Packed Bed Distribution Nozzles

In packed bed scrubbers, scrubbing fluids are distributed over packing material in a column or vessel, creating a thin film of liquid on the packing. As the gas to be scrubbed passes upward through the packing material, it contacts the liquid film providing an opportunity for cooling and condensation or a chemical reaction to occur between the scrubbing liquid and the process gas.

Packed bed scrubbers can vary widely in design and can be used in vertical or horizontal gas flow arrangements. They can be used for multiple scrubbing applications and are particularly well suited for acids, inorganic gases, soluble gases, fume control, VOCs, and odour control among other applications.

BETE spray nozzles can be used to evenly distribute scrubbing fluids over the packed beds to ensure even run-down through the packing and avoid any gas bypass through the scrubber. The ability to provide wide coverage areas from a single point allow spray nozzles to provide simpler piping designs and greater clog resistance over pan, trough, or tray distributors. The ability of spray nozzles to provide a wide variety of spray patterns and be manufactured in almost any material, allow for them to be selected or custom designed for almost any packed bed scrubber application.
Common packed scrubber nozzle uses and industries:

  • Chemical processing industry
  • Petrochemical industry
  • Manufacturing industry
  • Waste management industry
  • Pharmaceutical industry
  • Steel industry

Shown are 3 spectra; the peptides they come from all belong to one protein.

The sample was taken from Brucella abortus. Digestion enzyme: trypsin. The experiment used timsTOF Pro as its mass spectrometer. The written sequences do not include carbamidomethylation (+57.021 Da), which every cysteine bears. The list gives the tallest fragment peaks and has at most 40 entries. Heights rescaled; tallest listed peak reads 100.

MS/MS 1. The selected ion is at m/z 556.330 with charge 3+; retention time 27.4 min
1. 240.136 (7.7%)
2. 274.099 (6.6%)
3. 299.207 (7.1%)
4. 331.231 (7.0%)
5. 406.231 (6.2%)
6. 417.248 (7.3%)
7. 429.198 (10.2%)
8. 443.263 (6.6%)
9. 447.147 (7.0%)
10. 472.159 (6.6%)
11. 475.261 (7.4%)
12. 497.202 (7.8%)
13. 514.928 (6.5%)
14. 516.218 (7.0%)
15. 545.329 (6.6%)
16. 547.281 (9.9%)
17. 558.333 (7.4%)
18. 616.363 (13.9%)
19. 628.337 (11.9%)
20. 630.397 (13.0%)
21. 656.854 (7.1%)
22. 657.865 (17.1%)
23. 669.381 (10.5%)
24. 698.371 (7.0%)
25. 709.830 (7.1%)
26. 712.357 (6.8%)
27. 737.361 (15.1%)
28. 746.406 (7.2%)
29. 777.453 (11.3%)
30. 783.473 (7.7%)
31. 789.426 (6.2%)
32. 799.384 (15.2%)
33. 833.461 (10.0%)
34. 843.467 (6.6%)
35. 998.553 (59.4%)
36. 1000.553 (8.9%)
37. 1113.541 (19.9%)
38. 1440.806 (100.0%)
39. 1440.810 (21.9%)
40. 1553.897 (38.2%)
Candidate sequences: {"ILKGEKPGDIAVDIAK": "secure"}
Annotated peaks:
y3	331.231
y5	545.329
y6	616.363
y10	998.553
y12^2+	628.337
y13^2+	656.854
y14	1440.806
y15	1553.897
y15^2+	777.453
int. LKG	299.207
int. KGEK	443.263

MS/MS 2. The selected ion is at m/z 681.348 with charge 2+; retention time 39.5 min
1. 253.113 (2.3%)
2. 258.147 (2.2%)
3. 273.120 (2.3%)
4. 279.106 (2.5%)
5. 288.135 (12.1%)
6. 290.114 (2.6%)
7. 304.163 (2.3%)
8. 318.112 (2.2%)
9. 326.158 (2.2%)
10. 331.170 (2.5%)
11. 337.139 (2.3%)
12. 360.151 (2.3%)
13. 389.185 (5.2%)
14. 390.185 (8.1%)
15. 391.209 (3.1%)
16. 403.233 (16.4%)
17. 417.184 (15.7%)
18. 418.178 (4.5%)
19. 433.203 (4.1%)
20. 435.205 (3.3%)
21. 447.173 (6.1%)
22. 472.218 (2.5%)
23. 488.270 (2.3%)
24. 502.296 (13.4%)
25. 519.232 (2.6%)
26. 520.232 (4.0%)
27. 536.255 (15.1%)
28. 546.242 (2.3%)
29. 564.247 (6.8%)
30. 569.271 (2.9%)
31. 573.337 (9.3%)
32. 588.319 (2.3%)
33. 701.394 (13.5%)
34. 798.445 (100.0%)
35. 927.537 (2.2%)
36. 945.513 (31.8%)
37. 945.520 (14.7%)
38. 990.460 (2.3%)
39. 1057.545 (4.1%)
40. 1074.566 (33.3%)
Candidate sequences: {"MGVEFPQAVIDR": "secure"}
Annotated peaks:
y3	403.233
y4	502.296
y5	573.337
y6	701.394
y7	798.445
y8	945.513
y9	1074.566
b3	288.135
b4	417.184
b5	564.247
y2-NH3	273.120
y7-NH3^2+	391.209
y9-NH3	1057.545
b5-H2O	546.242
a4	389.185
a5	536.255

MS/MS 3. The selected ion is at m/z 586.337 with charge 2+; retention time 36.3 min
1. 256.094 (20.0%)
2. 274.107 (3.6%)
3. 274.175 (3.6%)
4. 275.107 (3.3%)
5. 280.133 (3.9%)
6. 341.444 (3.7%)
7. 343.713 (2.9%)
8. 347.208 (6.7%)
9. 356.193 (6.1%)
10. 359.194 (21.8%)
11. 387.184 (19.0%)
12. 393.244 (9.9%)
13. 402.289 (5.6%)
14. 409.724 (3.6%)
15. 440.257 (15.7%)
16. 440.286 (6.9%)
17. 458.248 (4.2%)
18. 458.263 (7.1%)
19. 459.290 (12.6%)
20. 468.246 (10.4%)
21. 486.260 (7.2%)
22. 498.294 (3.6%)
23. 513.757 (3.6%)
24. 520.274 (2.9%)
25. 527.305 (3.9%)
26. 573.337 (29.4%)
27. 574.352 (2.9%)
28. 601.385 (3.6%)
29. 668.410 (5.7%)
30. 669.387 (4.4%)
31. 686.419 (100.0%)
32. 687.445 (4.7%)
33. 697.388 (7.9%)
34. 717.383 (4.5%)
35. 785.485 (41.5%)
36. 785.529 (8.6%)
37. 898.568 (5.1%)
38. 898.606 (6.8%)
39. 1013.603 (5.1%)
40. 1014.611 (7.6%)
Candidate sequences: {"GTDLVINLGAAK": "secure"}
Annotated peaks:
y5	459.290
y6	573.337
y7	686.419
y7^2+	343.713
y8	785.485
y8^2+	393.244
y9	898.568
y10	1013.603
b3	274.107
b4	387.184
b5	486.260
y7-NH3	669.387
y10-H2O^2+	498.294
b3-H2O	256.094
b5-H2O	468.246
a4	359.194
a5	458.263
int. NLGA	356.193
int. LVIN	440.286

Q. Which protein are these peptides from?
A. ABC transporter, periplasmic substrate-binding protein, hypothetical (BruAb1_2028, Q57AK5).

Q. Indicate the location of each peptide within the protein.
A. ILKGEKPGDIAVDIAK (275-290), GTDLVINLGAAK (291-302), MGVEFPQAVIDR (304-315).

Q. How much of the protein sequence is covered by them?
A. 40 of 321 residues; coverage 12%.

• Incinerators
  • Acid scrubbers
  • Halogen removal
  • Ammonia/amine scrubbing
  • Humidification
  • Odor control
  • VOC removal

NOx Removal (SCR/SNCR)

Nitrous oxides (NOx) are formed by combustion in high-temperature environments, such as power plants and large diesel engines. NOx causes air pollution by reacting with air in the presence of UV light from sunlight to form ozone, the primary component of smog. Therefore, it is crucial to limit NOx emissions in applications that produce large quantities of these gases.

In both selective catalytic reduction (SCR) and selective non-catalytic reduction (SNCR), spray nozzles are used to inject a reagent or series of reagents into the exhaust gas to combine and react with the gas (and potentially a catalyst) to remove NOx from emissions. SCR uses ammonia as the reagent while SNCR uses either ammonia or urea injected at a high temperature. BETE spray nozzles are designed to maximise efficiency in SCR/SNCSR injection applications as they atomise and distributes the reagent into the process stream which increases the reaction surface area that combines and reacts with the NOx. Spray nozzles coupled with BETE injection lances can distribute the reagents as evenly as possible within the process stream to ensure proper mixing and minimise bypass.

Common NOx Removal (SCR/SNCR) nozzle uses and industries:

  • Power generation industries
  • Petrochemical industry
  • Coal fired power plants
  • Gas turbines
  • Boilers
  • Exhaust gases of ships, locomotives, and other large diesel engines
  • Exhaust gases of passenger cars, trucks, construction equipment, and other smaller diesel engines